But it is Orla’s innocence which keeps drawing April back and makes her realise what the future may have held if she had stayed where she was.

Martha starts to soften as she can see what settling for one life and love can do for you and when relations with April that slightly she lets her in to a secret, to one that will perhaps give her a second chance to.

This is a lovely book to lose yourself in, perhaps not as polished as it could be, a bit clunky in parts and I found myself a bit lost with who was who. Not sure though if that was me or the writing. However, these points are easily overlooked and the joy of the story comes off the pages and a perfect holiday escape if you cannot get to one yourself. I could see myself waking up in a chalet and walking the cliffs and eating fish and chips!

 

Thank you to the publisher via netgalley for the opportunity to read this book. 

The Second Chance Hotel is published on the 29th May. 

Books

Highland Fling – Sara Sheridan

I have been absorbed with this series since the beginning. For fans of murder mysteries set in the past this is for you. To make it different from many other series of books out there – this has strong female characters, it is the 1950s, racism is still clearly prevalent and the memories of war are still not quite in the long forgotten past. Mainly based in and around Brighton this time we take a train journey to the Highlands.

For Mirabelle this is a holiday with Superintendent Alan McGregor her beau and very much intellectual equal. They are to visit Alan’s family home and meet some of his family, the Robertsons.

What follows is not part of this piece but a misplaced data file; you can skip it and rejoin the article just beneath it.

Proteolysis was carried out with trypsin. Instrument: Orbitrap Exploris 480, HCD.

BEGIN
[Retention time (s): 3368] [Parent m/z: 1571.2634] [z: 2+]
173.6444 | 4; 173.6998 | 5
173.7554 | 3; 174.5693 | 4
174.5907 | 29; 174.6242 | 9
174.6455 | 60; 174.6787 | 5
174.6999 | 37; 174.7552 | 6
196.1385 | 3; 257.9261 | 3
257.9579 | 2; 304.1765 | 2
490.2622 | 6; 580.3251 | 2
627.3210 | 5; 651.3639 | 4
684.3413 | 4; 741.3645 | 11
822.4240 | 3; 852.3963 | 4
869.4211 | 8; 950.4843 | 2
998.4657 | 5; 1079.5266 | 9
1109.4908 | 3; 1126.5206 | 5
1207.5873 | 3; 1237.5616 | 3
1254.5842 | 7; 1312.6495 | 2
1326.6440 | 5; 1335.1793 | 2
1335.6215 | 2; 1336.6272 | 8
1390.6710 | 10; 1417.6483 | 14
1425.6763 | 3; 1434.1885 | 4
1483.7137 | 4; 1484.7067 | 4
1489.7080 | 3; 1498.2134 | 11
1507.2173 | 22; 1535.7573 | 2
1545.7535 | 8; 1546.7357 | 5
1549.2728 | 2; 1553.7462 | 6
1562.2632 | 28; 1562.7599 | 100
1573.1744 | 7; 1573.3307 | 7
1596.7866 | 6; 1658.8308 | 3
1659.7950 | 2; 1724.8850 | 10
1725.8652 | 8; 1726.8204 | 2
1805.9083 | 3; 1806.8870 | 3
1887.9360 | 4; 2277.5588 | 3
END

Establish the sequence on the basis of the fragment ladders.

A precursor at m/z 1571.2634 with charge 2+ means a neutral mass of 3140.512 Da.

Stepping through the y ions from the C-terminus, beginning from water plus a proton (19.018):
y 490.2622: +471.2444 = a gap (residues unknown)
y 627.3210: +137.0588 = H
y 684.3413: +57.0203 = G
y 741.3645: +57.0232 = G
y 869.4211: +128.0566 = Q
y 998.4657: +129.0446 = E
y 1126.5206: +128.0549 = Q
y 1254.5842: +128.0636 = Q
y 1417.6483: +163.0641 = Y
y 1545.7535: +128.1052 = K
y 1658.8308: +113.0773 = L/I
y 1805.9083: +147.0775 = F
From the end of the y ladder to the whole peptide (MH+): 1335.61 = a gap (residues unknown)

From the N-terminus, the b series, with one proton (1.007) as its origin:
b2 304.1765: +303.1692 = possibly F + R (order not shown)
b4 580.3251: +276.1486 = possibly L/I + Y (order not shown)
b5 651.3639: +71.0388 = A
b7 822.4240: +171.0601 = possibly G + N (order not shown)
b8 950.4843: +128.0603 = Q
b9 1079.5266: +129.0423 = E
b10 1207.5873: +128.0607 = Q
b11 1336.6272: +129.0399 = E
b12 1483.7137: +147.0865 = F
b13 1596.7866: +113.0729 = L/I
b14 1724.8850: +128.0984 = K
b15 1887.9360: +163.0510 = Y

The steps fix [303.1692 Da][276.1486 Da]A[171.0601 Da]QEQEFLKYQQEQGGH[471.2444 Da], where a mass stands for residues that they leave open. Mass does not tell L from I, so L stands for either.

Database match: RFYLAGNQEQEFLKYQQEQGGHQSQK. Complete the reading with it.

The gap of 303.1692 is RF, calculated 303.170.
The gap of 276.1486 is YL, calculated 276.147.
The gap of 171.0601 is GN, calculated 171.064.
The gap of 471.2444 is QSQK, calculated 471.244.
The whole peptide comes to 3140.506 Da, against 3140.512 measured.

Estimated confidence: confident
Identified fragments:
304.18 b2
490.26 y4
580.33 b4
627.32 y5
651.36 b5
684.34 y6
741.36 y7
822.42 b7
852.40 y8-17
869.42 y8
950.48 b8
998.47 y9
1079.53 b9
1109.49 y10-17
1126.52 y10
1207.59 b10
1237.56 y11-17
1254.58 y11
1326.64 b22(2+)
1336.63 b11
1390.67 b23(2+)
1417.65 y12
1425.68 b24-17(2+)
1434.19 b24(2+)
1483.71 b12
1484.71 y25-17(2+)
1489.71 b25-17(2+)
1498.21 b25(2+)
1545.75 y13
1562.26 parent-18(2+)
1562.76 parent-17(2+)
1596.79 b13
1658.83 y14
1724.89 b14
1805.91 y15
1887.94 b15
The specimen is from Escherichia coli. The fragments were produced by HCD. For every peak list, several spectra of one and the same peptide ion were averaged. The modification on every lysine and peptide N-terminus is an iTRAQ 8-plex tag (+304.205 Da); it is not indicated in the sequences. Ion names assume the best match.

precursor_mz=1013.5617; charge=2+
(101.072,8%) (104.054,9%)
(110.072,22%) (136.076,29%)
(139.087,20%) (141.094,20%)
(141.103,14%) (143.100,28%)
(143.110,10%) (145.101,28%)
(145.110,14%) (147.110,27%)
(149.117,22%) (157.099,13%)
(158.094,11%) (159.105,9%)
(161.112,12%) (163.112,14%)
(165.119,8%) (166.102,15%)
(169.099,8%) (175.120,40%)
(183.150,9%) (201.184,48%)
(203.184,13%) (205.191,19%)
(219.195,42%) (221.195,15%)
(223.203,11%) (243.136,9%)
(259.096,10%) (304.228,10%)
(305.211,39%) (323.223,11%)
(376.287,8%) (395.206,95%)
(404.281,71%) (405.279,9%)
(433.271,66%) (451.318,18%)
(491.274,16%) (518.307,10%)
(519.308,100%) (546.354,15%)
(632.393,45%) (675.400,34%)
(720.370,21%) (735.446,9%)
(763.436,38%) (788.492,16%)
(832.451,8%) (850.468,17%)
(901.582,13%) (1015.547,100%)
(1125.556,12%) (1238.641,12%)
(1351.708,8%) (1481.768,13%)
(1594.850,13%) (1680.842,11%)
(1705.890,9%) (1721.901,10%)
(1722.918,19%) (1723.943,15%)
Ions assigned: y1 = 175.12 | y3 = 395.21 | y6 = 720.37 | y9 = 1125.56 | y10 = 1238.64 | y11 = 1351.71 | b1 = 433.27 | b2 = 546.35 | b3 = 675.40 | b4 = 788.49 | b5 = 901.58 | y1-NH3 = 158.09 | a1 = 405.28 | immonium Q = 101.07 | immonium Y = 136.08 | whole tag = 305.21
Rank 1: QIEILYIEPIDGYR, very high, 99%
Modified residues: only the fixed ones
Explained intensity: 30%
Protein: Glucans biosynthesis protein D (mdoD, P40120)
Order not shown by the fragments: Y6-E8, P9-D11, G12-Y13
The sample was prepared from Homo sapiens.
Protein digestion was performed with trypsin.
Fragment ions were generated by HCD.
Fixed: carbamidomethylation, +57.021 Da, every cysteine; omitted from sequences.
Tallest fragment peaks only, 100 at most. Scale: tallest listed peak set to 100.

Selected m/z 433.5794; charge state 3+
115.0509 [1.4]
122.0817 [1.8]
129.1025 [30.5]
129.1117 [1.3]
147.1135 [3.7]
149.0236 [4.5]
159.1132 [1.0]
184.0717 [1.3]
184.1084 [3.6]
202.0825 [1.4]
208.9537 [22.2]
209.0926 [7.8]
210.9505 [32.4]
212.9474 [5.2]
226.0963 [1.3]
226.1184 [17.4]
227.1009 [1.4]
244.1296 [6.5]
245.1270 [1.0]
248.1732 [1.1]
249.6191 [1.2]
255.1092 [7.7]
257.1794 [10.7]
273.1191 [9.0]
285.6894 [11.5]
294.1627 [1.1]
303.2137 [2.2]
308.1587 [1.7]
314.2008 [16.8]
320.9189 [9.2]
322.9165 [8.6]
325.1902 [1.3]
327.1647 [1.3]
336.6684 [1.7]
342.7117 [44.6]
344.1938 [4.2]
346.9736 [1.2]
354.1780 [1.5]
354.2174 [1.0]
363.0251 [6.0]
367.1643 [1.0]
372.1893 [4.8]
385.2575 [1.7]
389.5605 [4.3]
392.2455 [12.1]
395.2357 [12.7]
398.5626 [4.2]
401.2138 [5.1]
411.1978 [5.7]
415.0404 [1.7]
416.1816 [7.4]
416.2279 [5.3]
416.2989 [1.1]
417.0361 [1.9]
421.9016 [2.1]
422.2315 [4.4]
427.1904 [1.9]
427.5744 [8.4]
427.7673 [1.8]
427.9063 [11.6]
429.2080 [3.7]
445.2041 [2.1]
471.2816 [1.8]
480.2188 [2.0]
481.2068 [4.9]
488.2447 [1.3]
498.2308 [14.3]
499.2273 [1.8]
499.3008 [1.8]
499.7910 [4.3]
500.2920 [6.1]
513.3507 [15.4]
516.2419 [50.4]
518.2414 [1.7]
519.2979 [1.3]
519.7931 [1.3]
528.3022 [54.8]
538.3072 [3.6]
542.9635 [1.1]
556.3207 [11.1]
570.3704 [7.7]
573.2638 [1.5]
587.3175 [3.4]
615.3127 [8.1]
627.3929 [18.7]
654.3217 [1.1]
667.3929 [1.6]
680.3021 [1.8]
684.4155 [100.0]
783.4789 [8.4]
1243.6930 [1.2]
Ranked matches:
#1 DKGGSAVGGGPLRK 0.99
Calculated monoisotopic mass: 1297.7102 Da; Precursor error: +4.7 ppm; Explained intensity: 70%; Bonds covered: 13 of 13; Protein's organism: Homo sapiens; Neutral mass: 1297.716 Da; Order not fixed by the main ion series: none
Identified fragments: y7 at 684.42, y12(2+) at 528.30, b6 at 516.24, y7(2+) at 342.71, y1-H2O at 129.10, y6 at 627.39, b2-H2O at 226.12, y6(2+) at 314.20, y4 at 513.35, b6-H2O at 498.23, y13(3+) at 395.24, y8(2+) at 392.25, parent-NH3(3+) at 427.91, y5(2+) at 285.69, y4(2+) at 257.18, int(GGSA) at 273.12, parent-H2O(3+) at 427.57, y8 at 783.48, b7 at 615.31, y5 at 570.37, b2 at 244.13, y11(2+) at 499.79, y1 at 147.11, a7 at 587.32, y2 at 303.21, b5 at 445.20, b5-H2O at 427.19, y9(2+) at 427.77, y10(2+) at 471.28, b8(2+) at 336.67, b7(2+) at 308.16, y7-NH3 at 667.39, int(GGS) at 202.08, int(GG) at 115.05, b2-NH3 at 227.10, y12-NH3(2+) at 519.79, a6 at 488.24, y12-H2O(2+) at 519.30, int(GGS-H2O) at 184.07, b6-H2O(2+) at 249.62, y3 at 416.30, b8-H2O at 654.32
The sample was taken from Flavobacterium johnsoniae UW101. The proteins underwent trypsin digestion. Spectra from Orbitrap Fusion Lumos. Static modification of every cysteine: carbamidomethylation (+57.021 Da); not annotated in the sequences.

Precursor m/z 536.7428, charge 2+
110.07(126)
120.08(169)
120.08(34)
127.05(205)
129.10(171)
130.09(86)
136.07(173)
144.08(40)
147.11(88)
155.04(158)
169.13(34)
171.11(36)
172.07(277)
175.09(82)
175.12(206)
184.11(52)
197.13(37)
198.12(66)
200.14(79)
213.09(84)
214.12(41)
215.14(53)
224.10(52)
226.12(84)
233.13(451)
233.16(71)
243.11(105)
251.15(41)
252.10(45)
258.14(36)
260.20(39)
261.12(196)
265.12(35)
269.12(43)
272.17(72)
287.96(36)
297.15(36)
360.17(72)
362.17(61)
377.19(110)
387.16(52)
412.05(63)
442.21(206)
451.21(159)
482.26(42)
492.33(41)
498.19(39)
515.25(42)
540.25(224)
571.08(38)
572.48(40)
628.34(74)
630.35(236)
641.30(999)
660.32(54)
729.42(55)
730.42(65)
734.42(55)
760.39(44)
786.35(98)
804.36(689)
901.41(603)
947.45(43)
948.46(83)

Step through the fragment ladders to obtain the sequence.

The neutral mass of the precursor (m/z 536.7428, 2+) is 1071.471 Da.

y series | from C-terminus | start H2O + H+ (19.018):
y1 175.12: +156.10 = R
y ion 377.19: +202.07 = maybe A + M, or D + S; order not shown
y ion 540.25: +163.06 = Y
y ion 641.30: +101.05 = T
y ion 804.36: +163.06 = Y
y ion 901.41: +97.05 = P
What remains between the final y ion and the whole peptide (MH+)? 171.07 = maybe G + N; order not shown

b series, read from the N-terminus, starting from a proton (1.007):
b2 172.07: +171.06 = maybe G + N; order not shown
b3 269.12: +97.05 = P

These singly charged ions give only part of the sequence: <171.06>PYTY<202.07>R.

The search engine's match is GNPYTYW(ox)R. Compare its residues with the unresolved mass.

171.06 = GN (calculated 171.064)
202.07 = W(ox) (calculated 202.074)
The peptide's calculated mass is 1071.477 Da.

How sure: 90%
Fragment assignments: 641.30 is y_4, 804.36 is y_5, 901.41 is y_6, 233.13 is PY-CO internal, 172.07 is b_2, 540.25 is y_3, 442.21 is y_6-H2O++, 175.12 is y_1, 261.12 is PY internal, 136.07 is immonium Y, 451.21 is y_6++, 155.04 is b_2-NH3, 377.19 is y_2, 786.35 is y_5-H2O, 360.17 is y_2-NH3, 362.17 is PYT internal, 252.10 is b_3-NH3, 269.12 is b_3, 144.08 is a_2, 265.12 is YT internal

Being embraced into a glamorous family life with big houses, servants and cocktails is a bit of a shock for Mirabelle but she finds she instantly warms to these people.

Then a body is found in the orangery.

No matter where Mirabelle or Alan go, crime seems to surround them.

The body is an American fashion designer with links to Russia. As the Cold War is very much at the forefront of everyone’s minds, it seems that there may be more to this murder.

The urge to investigate and find out what happens is too much to resist and when it seems there is mysteries unsolved about the house and the Highlands, Mirabelle finds herself questioning people about the murder but also her own actions and limitations to her relationship with Alan.

This holiday is going to be one to remember for them.

Great to see Mirabelle and Alan’s relationship flourish and there is no doubt that they are not sticking to the conventions of the time. Even the Robertsons recognise this and it was a breath of fresh air to see such things, but to also know that is was still of time of great change.

Whilst the world changed, so did Mirabelle and Alan. The Highlands was definitely a place they could say was a turning point for them.

A big house murder mystery, spies, servants, ghosts and secrets. Everything you want from a book and one of the best examples of this type of story.

For me well written and constructed and probably the best of the series (so far) and whilst I always recommend starting at the beginning, this would be a good book to dip into as the main characters are away from their normal lives and surroundings. You can then have the joy of catching up with the rest of the series – lucky you!

Thank you to the publisher via netgalley for the opportunity to read this book. 

Highland Fling is published on 4 June.